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Will antimatter objects show superconducting characteristics unlike their matter counterparts?

The idea pretty much explains it all, but I've been wondering for a while whether matter and antimatter have more opposites of each other than just charge. Can anyone who excels in this field help me with this question?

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    Jan 1 2014: The title is (at least for me) unanswerable to this date, we simply don't know enough.

    However I can inform you that there is just not the positron (which holds anti matter charge) but that there's also at least also the Antiproton and the Antineutron and therefore naturally every quark has it's anti-matter opposite.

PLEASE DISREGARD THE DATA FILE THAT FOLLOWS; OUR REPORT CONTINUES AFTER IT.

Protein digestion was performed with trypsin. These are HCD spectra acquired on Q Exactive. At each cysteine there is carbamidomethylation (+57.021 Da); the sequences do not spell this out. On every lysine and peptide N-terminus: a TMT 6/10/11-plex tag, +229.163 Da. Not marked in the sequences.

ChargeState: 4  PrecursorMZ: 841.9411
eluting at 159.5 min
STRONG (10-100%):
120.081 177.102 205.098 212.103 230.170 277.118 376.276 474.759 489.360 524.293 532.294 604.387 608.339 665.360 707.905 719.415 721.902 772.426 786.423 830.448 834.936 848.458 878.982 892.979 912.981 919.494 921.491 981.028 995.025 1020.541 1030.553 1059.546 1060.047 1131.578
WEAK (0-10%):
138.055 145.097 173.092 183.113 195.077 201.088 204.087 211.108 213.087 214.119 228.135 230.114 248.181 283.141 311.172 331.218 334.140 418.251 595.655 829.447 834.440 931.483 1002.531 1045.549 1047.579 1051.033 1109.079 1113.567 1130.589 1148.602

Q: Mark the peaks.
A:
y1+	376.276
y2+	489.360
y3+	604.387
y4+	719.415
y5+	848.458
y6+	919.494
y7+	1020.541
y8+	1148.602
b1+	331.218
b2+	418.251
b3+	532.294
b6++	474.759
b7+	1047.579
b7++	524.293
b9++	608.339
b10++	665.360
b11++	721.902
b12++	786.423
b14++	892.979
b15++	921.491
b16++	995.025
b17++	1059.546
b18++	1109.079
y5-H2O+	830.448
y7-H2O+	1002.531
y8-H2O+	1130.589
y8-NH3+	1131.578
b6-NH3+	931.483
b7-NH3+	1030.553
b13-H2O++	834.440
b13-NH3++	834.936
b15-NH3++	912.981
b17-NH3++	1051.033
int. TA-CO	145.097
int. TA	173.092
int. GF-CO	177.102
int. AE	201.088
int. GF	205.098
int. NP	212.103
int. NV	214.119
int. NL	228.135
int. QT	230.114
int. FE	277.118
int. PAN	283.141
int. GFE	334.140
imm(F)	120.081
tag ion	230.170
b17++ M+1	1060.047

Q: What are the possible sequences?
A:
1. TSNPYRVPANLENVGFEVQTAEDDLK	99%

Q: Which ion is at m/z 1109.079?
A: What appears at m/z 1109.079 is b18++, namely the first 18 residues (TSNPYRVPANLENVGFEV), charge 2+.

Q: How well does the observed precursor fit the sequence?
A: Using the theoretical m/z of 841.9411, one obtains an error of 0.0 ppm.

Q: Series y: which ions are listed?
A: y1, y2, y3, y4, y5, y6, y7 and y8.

Check the Wiki on Antiparticles

    Oh and I notice that you're new here, welcome! But TED is generally not a very good place to ask these super scientific questions, you'll mostly get very few responses or inaccurate speculations.

    Instead when asking about real science I recommend